I was recently asked to run a training session on leading meetings. My first question was – why? Well actually it was a series of questions to establish the business need, training need, preferred style of delivery etc, etc.
The programme was a great success. I designed it to be very light on theory with the majority of time given over to practical exercises and facilitated discussions to share, tips, tools and techniques to deal with difficult participants, people turning up late, people talking too much or too little, people hijacking the meeting and other specific issues the participants had.
This experience reminded me that most people can write a list of what constitutes best practice in holding meetings and yet they are rarely followed! Why is that? What is the real issue? I have found that organisational culture and nationality have a big part to play. Some years ago undertook a piece of work, relating to Chairing Meetings which was both interesting and very rewarding.
I was running a three day project management programme for a medium sized Insurance company. One session was on project meetings. Three small groups were asked to write a list of best practice guidelines for holding meetings. This they did easily. The three lists were pretty similar and the best practice points were essentially the same as any you would find in literature on the subject. The rest of the session was spent expanding on the points raised and addressing the participant’s specific issues.
After the course a director, who had attended, collared me and stated that the majority of meetings in the company did not follow best practice guidelines, the majority were a waste of time, the biggest problem was the Chairing of meetings which was mostly done my senior managers and could I help.
Following a lengthy discussion we concluded that the target audience were the Chief Exec, Directors and senior managers, they probably wouldn’t attend a ‘training’ course and wouldn’t see the need to change what they were doing! The proposal I put forward and which we implemented was fairly creative and ultimately very effective.
The first step was to create a compelling reason to Chair meetings differently. The organisation was relatively small, about 1000 people. I designed a short survey which was sent to all members of staff asking questions related to the frequency, purpose, quality and effectiveness of the meetings they attended. From the data analysis I was able to put a cost on holding meetings, which was astronomical, and clearly demonstrate that most people thought they were a waste of time (and the reasons they thought that) and that the biggest issue was the way in which meetings were Chaired. Having presented the results to the executive team and gained their commitment to improve the efficiency and effectiveness of meetings we moved on to the next phase – transformation.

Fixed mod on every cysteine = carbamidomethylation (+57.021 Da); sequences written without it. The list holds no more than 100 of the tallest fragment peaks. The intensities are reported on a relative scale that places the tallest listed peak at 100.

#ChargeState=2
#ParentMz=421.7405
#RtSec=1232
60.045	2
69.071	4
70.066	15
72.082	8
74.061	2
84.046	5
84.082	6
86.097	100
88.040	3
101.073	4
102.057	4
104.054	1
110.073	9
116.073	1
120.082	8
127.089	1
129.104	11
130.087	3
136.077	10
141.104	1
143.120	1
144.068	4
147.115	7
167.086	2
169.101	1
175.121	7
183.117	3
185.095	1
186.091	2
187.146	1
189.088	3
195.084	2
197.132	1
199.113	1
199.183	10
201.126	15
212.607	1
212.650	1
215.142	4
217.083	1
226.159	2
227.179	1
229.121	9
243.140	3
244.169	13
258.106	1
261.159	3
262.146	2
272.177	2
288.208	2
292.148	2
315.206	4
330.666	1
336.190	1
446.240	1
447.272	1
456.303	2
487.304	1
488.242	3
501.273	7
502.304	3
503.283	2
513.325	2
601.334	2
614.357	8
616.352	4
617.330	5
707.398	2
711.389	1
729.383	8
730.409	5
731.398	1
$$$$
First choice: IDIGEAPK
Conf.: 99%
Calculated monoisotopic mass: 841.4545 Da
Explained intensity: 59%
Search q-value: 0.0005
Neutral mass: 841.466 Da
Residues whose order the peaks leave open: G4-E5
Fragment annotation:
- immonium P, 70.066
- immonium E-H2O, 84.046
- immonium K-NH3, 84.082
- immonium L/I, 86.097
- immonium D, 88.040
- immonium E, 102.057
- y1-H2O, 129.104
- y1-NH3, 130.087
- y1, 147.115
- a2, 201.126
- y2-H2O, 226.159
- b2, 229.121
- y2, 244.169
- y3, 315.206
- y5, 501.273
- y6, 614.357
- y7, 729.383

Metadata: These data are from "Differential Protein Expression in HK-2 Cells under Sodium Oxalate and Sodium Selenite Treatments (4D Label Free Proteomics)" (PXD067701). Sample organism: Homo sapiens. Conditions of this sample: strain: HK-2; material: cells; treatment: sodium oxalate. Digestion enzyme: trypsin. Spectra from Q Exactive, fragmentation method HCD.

This was launch by communicating the results of the survey and explaining that for one month only all meetings would be evaluated against a set of criteria based on best practice. Best practice guidelines were also developed and printed onto posters, drinks mats and name cards and made available in every meeting room. The evaluation was a simple ‘happy sheet’ which was handed out and completed at the end of the meeting and left for the chair to collect, review and forward to Organisational Development who were the owners of the project. They collated the results and could offer support to Chair’s if it looked like they needed it. With Chair’s getting instant feedback on their performance the quality of meetings began to improve immediately.
Six months after the one month ‘blitz’ on meetings the survey was run again which clearly showed improvement in the Chairing of meetings, quality, efficiency and effectiveness of meetings. Once again it was possible to put a cost on holding meetings which had reduced dramatically and clearly showed a return on investment for the project.
A creative, innovative and effective solution to the problem of too many poorly Chaired b****y meetings.